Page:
Oddly, not a lot. Boston is good enough to make a deep playoff run and could even reach the NBA Finals for the first time in a decade. But for a team with a young core under contract through next season and beyond, this should be far from Boston’s final shot at making noise in the postseason.

Big question after the layoff: Is Kemba healthy?
Walker first missed games because of a knee issue, and then struggled upon his return. If he’s fully healthy, Boston will be a threat to beat anyone. There’s one other question surrounding the Celtics: Where will the 76ers wind up? Boston would be thrilled if Philadelphia can slide ahead of the Pacers and get into fifth place in the East. While NBA fans would love a Celtics-Sixers showdown in the first round, Boston would not — Philly won three of four meetings this season by an average of 10.3 points before a 116-95 Celtics win in the rivals’ final meeting.

Did you know?
Who says only Houston can play small ball? According to the Elias Sports Bureau, 93.4% of Boston’s points have come from players 6-foot-8 or shorter, the highest percentage by any team in a season since the 1989-90 Warriors (94.8%).

— Bontemps

2019-20 record: 43-22 (.662)
Vegas title odds: +2200

There was a new feel for the Nuggets this season, with that uncomfortable “E” word hovering over them: expectations. They’ve been viewed all season as a top-tier contender, and for the most part, played like it.

How they got here
The start of 2020 was full of attrition for the Nuggets, but they weathered the storm to maintain their place among the West’s elite. And they did it largely behind the brilliance of Nikola Jokic. He carried them through an injury-filled January to set up the stretch run for Denver as they pushed for the postseason. Jokic is what props the Nuggets up, but in the weeks before the shutdown, Jamal Murray was getting healthy and progressing. Their two-man chemistry, combined with some well-rounded, versatile depth, has the Nuggets in the conversation.

What’s at stake?
Last season was a resounding success for Denver despite a seven-game second-round defeat to the Blazers. This season, that kind of exit would be viewed as a disappointment. The playoffs ask questions you can’t anticipate, and they take storylines and narratives and amplify them. If the Nuggets struggle, it’ll be about the pairing of Jokic and Murray. It’ll be about the future of Paul Millsap and Jerami Grant‘s contracts. It’ll be about what they’re missing, not about what they have. When you get good, it’s what comes with the territory.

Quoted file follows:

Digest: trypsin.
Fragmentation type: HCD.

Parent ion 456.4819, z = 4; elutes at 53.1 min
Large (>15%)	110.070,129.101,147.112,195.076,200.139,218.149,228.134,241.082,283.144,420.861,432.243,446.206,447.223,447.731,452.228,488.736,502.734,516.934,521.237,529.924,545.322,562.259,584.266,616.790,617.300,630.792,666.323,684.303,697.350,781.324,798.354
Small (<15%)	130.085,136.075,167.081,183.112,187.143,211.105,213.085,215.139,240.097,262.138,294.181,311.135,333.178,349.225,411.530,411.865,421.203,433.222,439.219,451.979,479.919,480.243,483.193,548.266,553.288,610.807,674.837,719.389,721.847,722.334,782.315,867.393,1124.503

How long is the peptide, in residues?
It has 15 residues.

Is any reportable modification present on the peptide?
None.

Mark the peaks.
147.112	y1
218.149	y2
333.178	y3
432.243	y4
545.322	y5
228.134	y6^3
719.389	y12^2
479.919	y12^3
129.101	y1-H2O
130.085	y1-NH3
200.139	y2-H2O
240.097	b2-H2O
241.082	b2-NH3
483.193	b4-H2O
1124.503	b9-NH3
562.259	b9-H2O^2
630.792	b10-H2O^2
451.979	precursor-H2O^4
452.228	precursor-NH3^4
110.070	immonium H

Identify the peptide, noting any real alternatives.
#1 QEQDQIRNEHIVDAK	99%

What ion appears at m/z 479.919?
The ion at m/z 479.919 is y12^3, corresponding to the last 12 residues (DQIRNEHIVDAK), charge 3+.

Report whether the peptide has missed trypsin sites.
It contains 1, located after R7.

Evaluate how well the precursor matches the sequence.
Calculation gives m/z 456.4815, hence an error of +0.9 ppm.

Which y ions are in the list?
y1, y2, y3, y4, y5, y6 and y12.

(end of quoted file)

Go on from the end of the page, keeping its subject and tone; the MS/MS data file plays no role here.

Big question after the layoff: What will Jokic look like?
There’s no polite way to say it, but with Jokic’s self-admitted issues with fitness in past seasons, taking almost three months off could be a recipe for thickness. But according to Murray, it’s the opposite. “Joker got a little four pack,” Murray said of Jokic suddenly looking slimmer after working out heavily during the coronavirus shutdown.

Did you know?
Jokic leads the Nuggets in total points, rebounds and assists, which he has done in each of the previous two seasons. According to Elias, Jokic could join LeBron James (2011-13 Heat) and Wilt Chamberlain (1965-67 76ers) as the only players in NBA history to lead their teams in all three categories for three straight seasons.

— Royce Young

2019-20 record: 41-23 (.641)
Vegas title odds: +6000

The Jazz will finish the season without second-leading scorer Bojan Bogdanovic (wrist surgery) and with a spotlight on the dynamic between the cornerstone duo of Rudy Gobert and Donovan Mitchell.

How they got here